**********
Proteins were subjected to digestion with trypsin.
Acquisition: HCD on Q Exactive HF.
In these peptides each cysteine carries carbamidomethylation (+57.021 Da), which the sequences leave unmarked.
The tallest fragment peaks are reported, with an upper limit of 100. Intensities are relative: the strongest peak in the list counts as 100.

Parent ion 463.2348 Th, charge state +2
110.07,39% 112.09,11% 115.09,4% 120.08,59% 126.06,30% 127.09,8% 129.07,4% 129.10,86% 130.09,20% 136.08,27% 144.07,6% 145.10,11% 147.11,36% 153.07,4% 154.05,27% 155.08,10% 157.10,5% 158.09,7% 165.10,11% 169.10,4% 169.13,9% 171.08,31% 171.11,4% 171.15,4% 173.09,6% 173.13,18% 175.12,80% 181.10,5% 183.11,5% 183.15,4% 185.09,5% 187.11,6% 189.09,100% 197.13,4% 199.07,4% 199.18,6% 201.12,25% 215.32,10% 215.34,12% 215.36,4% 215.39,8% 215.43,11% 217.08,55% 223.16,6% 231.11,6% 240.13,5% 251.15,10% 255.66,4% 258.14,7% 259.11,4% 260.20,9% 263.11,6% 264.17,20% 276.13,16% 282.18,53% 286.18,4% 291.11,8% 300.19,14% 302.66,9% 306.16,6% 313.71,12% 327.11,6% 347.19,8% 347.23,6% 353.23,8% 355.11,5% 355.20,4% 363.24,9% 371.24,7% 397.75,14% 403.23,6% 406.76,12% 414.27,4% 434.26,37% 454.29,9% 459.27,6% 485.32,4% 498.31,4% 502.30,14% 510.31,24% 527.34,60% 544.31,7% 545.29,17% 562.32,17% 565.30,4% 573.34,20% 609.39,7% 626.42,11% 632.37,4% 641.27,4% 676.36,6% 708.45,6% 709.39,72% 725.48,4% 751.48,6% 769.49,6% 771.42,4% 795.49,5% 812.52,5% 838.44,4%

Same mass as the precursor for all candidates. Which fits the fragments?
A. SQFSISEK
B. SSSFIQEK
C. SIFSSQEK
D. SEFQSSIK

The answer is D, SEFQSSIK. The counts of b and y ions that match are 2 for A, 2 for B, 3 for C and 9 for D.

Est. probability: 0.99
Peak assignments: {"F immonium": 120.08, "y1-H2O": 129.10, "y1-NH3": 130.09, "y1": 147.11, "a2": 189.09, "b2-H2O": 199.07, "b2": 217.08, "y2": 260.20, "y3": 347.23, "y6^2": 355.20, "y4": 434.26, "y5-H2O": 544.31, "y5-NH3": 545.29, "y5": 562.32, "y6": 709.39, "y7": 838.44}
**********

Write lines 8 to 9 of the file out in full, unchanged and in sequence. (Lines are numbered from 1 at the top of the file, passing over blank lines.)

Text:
A. SQFSISEK
B. SSSFIQEK